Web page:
This sort of behaviour is totally unethical and inappropriate. It would be like a surgeon walking out of an operation to go and buy a sandwich. You have a job to do – do your own stuff when you’ve finished or have a break.

Because of that selfish bus driver, I didn’t make it to Asia Jaya in time to get the T628 bus back to Seksyen 17 and I had to get a taxi.

Stupid KTM Ticketing Machine

5 09 2009

Stupid KTM Ticketing Machine

As usual, I was in Rawang today for work. I made it to the station just before 6:25pm, when the train leaves. However, the stupid ticketing machine there said “Coins only” after I had put in 3 ringgit (it costs RM3.60 to get to KL Sentral). I didn’t have 60 sen in coins, either my own or from my travel money. I had to go to the counter to buy my ticket, and as I was standing in the line, the train left!

I was really angry about that, since it was because of their stupid ticketing machine that I’d missed the train. I could have probably gotten on that train if I’d gotten the ticket and some change from the machine. However, I had to wait – the next train wasn’t scheduled to arrive until 6:45.

While I was waiting, an EMU (Electric Multiple Unit) hitched behind a Class 24 Diesel Locomotive arrived at  the station and stopped at  the platform on the other side of the tracks. I watched as the KTM guys uncoupled the diesel locomotive and drove it down the tracks towards KL. After it had gone far enough to switch the points, they drove it back the other way and past the wating EMU. It went far up the other end of the tracks before finally being on the line that the EMU was on. I watched as they coupled the locomotive to the small flatbed car with a motor on it that is hitched in front of the EMU.  A guy stood on the flatbed car guiding the loco drivers in.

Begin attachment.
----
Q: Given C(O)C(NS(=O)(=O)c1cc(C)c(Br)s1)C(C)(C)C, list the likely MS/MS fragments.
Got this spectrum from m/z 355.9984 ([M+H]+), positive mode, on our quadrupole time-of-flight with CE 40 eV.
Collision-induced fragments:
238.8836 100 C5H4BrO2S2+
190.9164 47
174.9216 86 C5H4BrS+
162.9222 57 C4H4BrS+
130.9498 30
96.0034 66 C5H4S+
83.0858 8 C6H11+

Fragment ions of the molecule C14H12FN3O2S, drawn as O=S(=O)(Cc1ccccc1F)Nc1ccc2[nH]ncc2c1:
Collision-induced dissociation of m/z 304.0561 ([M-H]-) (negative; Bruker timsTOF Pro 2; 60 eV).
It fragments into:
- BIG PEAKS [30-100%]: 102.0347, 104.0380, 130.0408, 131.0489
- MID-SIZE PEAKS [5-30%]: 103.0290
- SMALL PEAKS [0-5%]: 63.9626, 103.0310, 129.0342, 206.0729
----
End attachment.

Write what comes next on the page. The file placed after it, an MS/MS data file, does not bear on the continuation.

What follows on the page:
6:45 came and went, and  there was no sign of the next train. The InterCity train to Ipoh arrived, and guards carrying green and red flags stood on the platform. The InterCity is different from  the Komuter; it has normal carriages instead of an EMU. At the back there is this strange carriage with some sort of motor inside which makes a loud noise.

The Class 82 KTM train that I got on

The Class 82 KTM train that I got on

After the InterCity left, it wasn’t long before the next train to KL arrived, and as luck would have it, it was a Class 82. I prefer the Class 82 and 81 as they have more seats – they have rows of 2 seats each side, like a bus, as well as a few parallel seats (like the Kelana Jaya Line or Singapore MRT). The Class 83 trains have exactly the same seating layout as the Singapore MRT or the Kelana Jaya Line – one row of seats along the edge. This is so they can cram more people in standing.

As I was writing this on the train, an announcement came over the loudspeaker saying that  it was time for Muslims to break their fast. However, the train has signs saying “No Eating and Drinking”. Do they expect the Muslims to break their fast on the train, or is it simply an announcement so that they can break their fast once they get off and out of the station?

Interior of the Class 82 train

Interior of the Class 82 train